“I can remember the first year some of the kids at Taylor said I was a traitor for coaching at Tri-Central and I said, ‘Well you just wait until you have kids and if they ask you to help or coach and see what you do, and they understood,” Dave said.
That first year of helping her coach turned into another, then another. Now, all of a sudden, he’s been coaching with his daughter for nearly two decades, putting over 50 years of coaching experience under Dave’s belt.
When Kathie took over as Northwestern High School’s girls basketball head coach in 2012, her dad joined her as an assistant coach there as well.
“That’s all I’ve ever done is coach,” Dave said. “It just gave me another avenue of coaching. I enjoyed the basketball [part] because I was getting to watch Kathie coach and be part of it. Getting to watch her coach was really something special.”
Northwestern High School Athletic Director Dan Armstrong couldn’t be more thankful to have Dave Wise there, bringing his half-century of coaching experience with him.
“Dave Wise is a legend,” Armstrong said. “… I call him the wisdom-coach. He’s that bench coach that calms the situation and gives a thoughtful response. Everybody has to have one of those people on their bench to be successful. He’s that guy.”
But Kathie’s husband, Jeff Layden, needed a little more convincing when she asked if he would also be her assistant coach when she took over Northwestern’s girls program eight years ago.
A MATCH MADE IN THE GYM
The two met in college, and when they moved to Sharpsville where Kathie served at Tri-Central’s girls basketball coach, Jeff was an assistant coach on the boys team before becoming the head coach.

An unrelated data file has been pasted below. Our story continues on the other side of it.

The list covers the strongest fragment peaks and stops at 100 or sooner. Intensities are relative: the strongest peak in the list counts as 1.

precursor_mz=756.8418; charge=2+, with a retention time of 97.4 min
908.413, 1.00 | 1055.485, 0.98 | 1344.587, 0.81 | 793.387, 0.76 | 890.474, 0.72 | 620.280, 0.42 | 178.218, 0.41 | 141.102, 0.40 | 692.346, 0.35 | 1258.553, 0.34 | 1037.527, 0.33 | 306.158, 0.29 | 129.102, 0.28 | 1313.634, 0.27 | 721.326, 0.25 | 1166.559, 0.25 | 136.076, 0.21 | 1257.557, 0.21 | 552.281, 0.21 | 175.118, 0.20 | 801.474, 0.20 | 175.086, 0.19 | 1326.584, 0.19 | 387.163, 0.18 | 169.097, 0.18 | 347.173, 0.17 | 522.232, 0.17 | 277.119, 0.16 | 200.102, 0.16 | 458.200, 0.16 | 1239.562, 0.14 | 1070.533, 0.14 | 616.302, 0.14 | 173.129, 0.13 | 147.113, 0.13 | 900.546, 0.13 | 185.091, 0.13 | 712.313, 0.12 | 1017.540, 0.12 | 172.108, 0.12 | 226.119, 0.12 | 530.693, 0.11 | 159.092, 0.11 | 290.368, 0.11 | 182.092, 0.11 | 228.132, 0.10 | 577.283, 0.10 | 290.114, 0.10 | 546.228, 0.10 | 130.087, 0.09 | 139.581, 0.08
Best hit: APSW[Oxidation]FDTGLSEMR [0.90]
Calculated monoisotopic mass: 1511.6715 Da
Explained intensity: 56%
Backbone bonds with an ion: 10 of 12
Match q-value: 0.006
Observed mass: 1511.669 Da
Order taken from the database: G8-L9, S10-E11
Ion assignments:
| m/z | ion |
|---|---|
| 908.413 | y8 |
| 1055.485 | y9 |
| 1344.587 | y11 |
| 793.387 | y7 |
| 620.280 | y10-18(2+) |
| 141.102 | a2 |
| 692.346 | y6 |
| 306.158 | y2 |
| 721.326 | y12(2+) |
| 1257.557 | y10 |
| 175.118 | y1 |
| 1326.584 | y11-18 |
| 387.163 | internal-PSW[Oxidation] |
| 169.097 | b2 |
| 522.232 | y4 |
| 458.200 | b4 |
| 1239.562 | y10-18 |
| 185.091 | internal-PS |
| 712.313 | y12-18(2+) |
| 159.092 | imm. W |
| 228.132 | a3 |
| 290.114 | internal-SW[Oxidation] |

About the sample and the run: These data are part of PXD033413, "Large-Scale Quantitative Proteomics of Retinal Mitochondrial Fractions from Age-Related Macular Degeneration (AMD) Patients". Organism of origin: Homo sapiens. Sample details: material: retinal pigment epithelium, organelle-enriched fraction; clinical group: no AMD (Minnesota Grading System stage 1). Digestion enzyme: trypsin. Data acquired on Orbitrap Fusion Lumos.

Coming off of a couple of rough seasons, Jeff was reluctant to get back into coaching. It would be new territory, since he had never coached a girls sport before. But Kathie knew he would be able to help the girls’ program. The opportunity was there.
So he decided to give it a shot. And for Jeff, it’s been an enjoyable success.
“Sometimes it’s hard going from a head coach to being an assistant coach, especially when it’s your wife who’s the head coach,” Jeff said. “She’s obviously very successful at what she does, and I’ve learned a lot from her in how to manage people and how to interact with people. That’s something I’ve really enjoyed being around her is how to do that and how to manage and be successful while still having fun.”
Watching the trio coach from the sidelines, they make coaching together look flawless, but they say it’s not always perfect, and it’s not always as easy as it looks.
“There’s good days and bad,” Kathie said. “But that’s kind of how sports is, too. We don’t always agree on everything, which I think is good. As a head coach, I don’t want my assistant coaches to just agree with everything I say. I like the fact that he offers his opinion, and then I decide whether or not I take his opinion.”
Armstrong says mutual respect has been the key to their success. And with 17-year-old Madison and 14-year-old McKenna both playing on the varsity team together this year, that statement couldn’t be more true.
“They are a very close family,” Armstrong said. “Family is important to them. That’s why they’re able to coach like they do with the family structure and there’s no problem, because they are so close and they respect each other so much.”
A SECOND HOME
From the time that the girls were little, the Layden family would hit the tennis ball back and forth in the driveway, or go out and shoot baskets or pass the volleyball around.
It was an early indicator that sports would always bring their family joy, and serve as a permanent bond between them. And in a way, the gym has become the family’s second home.